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Abstract Detail

Paleobotanical Section

Harper , Carla J [1], Taylor, Thomas N [2], Krings, Michael [3], Taylor, Edith L [4].

Foliar fossil fungi: Leaf–fungal interactions from the Permian and Triassic of Antarctica.

Leaves constitute a harsh environment for fungi due to a variety of abiotic and biotic factors, e.g., temporary nutrient availability, extreme fluctuations in humidity, temperature, gas exchange gradients, and ultraviolet radiation. Despite these factors, leaf endophytes and epiphytes represent a major component of extant fungal diversity. The difficulty in studying epiphyllous fungi in the fossil record is that the fine microdetail of the fungus, i.e., sexual, asexual, and vegetative remains needed for taxonomic assignment, are often not preserved or lost through investigative techniques. To date there is little evidence of permineralized pre-Cretaceous fungal endophytes and epiphytes on or within leaves. In this contribution we expand the evidence of Paleozoic and Mesozoic permineralized leaf fungi with examples from the Permian and Triassic of Antarctica. In combination with thin sections and focal stacking software we are able to document and hypothesize several different types of fungus-leaf interactions. In Antarctic Permian peats Glossopteris leaves are the dominant plant fossil and provide ample evidence of leaf-colonizing fungi. Fungi associated with Glossopteris leaves include ramifying hyphae within mesophyll and vascular tissues of varying diameter, as well as dense mycelia between individual leaves in leaf mats. Additional evidence includes various types of fungal reproductive units of unknown affinity. These structures possess a mycelial network encasing a central spore, and may represent a gleba or a hyphal mantle (Glomeromycota and zygomycetes species). This evidence suggests that fungi played a major role in the decomposition of Glossopteris leaf mats or interacted (e.g., endophytic or epiphytic) with the leaves while they were still attached. In contrast to the Permian, Triassic leaf mats are more diverse, e.g., Dicroidium (seed fern), marattialean fern pinnules, Heidiphyllum (voltzialean conifer) leaf types, and show examples of fungi interacting with leaves. These fungal endophytes produce moniliform hyphae in mesophyll cells directly below the epidermis and extend intracellularly to adjacent cells. In the Triassic leaf mats are multiple specimens of Endochaetophora sp., a fungus that is considered a type of zygomycete. The consistent association of Endochaetophora with leaves may suggest its role in decomposing Triassic leaf mats. Although the systematic affinities of many of these fungi currently remain unknown, it is important to document these occurrences in order to increase our understanding of the roles fungi played in late Paleozoic and Mesozoic ecosystems.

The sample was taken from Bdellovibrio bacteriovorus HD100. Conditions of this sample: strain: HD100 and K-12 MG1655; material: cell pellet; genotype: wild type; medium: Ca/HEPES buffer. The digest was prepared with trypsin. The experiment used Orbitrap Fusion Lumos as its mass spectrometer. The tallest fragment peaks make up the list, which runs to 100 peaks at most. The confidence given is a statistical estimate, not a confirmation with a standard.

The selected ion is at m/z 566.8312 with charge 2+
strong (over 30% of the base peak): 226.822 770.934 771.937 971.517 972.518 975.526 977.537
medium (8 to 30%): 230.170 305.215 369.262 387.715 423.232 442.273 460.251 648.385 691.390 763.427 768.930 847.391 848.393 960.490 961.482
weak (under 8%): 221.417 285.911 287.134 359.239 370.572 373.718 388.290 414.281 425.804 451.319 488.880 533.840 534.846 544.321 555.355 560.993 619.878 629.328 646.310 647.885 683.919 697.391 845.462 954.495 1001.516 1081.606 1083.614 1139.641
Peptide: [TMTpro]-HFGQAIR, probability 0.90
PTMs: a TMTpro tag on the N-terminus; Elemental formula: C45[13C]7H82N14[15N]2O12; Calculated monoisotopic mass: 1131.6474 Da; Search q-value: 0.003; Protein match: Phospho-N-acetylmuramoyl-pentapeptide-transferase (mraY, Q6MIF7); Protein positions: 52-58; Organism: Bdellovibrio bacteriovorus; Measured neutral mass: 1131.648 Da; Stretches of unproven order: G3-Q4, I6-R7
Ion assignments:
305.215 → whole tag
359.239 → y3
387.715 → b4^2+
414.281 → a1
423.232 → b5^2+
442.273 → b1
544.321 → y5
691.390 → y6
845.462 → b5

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1 - University Of Kansas, Ecology And Evolutionary Biology, 2041 Haworth Hall, 1200 Sunnyside Avenue, Lawrence, KS, 66045, USA
2 - University Of Kansas, Department Of Ecology And Evolutionary Biology, 1200 Sunnyside Avenue, Haworth Hall, Lawrence, KS, 66045-2106, USA
3 - Bayerische Staatssammlung Für Paläontologie Und Ge, Richard-Wagner Strasse 10, Munich, N/A, D-80333, Germany
4 - University Of Kansas, Department Of Ecology And Evolutionary Biology, 1200 Sunnyside Avenue, Haworth Hall, Lawrence, KS, 66045-7600, USA

Fossil fungi
Leaf fungi

Presentation Type: Oral Paper:Papers for Sections
Session: 8
Location: Whitewater/Grove
Date: Monday, July 28th, 2014
Time: 8:45 AM
Number: 8002
Abstract ID:146
Candidate for Awards:Isabel Cookson Award,Maynard F. Moseley Award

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